I do not know what judge I may face in the end, but if that judge cannot take counsel with my conscience, what honest witness might he take counsel with? Who reads my motives, knows my heart, watches my every action? My conscience will not convict me falsely, or acquit me when I am guilty. Conscience may be just and merciful at the same time; conscience can acquit on some counts and condemn on others, and I will know that it is just when it speaks. If some walk amongst us with no conscience, and it seems there are those who do: could a better argument testify to the importance of treasuring conscience beyond all else, than the actions of people without conscience? I can bow before no God, obey no government, when conscience tells me to do otherwise: conscience may lead me to bend or compromise, but when conscience commands me to silence it it's dead already, I know that. Maybe my conscience just got spirit to mouth resuscitation. There's a light at the end of the tunnel, but I find the tunnel dark and lonely, and the light still distant.

Many non-smokers have spoken on smokers' behalf: how well does the smoker's silence express thanks for that kind of courage beyond the call of habit? Those people deserve more than a little credit; they deserve reinforcements: that means us, fellow smokers. I'm guilty of silence: it was easier to speak out on other issues; I took the easy way out, and I'm sorry. A funny thing happened: finally, conscience called me to account, and I'm reporting for distress signal duty, however little I relish the prospect of being the butt of a popular prejudice. Why would anyone think it OK to attempt a hostile makeover of another person's personal lifestyle? No wonder armchair busybodies rely on government to do their dirty work: granted, dirty deeds are one thing government excels at. I guess government gets good press, and anarchists get bad press, because the press likes to get the dirt, or scoop the poop. Now I see where the expression "get the scoop" originated.

Lately I'm "seeing" disturbing voices on the internet; voices that croon a tune like this: "We respect smokers: we don't want to take your freedom to smoke, we just want to regulate you a little." Hold, you voices: friends may plead with me to quit, or ask me to think of my children, my old age, my lungs, or my pets. Well, friends don't let each other regulate and drive "public policy." If smokers fall into the same trap that has gun owners in its jaws, we're done for. Friends love me, friends respect me, friends may even find ways to accommodate me: friends don't ask to regulate me just a little, decide for me just "here and there," or claim more right to breathe the air than I can… there's still enough breathable air to go around, or we're in trouble - and it's not due to cigarette smoke. I'm capable of being considerate without force of law… are you?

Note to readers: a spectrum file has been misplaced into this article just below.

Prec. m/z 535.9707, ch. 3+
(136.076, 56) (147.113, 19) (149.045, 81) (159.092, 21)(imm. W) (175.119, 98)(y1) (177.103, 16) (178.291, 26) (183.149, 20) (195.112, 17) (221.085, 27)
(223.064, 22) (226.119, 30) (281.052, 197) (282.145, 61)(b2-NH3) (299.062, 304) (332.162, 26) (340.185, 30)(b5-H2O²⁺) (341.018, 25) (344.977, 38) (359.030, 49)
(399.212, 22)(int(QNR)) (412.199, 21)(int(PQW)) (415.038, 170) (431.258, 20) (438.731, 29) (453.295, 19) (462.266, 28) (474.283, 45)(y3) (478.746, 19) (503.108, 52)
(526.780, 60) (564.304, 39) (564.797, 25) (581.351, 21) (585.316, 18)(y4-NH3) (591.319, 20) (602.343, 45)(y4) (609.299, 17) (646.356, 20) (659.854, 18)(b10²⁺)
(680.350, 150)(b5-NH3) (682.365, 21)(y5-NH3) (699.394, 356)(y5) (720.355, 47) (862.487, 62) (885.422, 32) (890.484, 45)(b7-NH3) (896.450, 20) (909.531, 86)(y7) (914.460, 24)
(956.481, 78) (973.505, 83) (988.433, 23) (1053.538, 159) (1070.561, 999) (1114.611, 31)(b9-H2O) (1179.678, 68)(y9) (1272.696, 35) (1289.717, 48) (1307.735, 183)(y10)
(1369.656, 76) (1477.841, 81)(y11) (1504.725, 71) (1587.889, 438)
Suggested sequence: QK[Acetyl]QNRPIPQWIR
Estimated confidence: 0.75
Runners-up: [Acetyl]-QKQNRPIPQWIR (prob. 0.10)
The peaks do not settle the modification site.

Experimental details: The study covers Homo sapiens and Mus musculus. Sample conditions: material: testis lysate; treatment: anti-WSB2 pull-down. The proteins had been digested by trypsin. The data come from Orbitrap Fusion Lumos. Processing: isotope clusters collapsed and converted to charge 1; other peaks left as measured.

Why can't a smoker ask for a modicum of respect instead of the virtual lack of freedom smokers get these days? Why make a smoker's bad situation worse with regulations that will make our lives more miserable and leave us even more dependent on welfare if we're unfortunate enough to outlive whatever petty savings your insidious regulations haven't previously stolen? Drive smokers into the black market to support a nicotine habit: that's becoming a tradition. What's next, huh? Alcohol, chocolate, coffee, Twinkies, salted peanuts? Who's in the next car of the express train to social purification camps? Who's clapping as that train goes by, or telling smokers reassuring lies on the way to the final public health solution? Freedom means ifs, ands, or butts are allowed; or butt out of my lifestyle, no more dumb questions asked. Let's not pretend to be friends when we can't.

If I can't choose my own pollution, whose pollution do you expect me to choose? Fumes from truck drivers, porch grillers, laundry-doers, forest fires, woodstoves, or from the town incinerator - are those secondhand pollutants OK? Maybe more laws will save me from those pollutants, after they save me from myself; I wonder how the new regulations will impact non-smokers: Anything to curb smoking, eh? How very sad… meet you all in the lifestyle control gulag. Or just say no to the thugs that want to manage our choices while you're free to. The canaries in the liberties coal mine are choking… and not from cigarette smoke. Canaries die, but let them serve as a warning as they were meant to, or ignore the warning. Even canaries and smokers merit respect; deny it at your own risk.

The freedom game reminds me of "truth or dare" - your turn will come, your moment of truth: will you refuse to speak for yourself, or find the courage to speak before fear comes knocking on your door? An ounce of attention is worth a pound of endure, I daresay. I'm a smoker, and I reserve the right to pitch for myself: If I don't, who should? Why sit out the game quietly, when the score determines whether freedom wins or loses? Count me in… sorry if I arrived a bit late, but sometimes I throw a heck of a curve: and I'm game.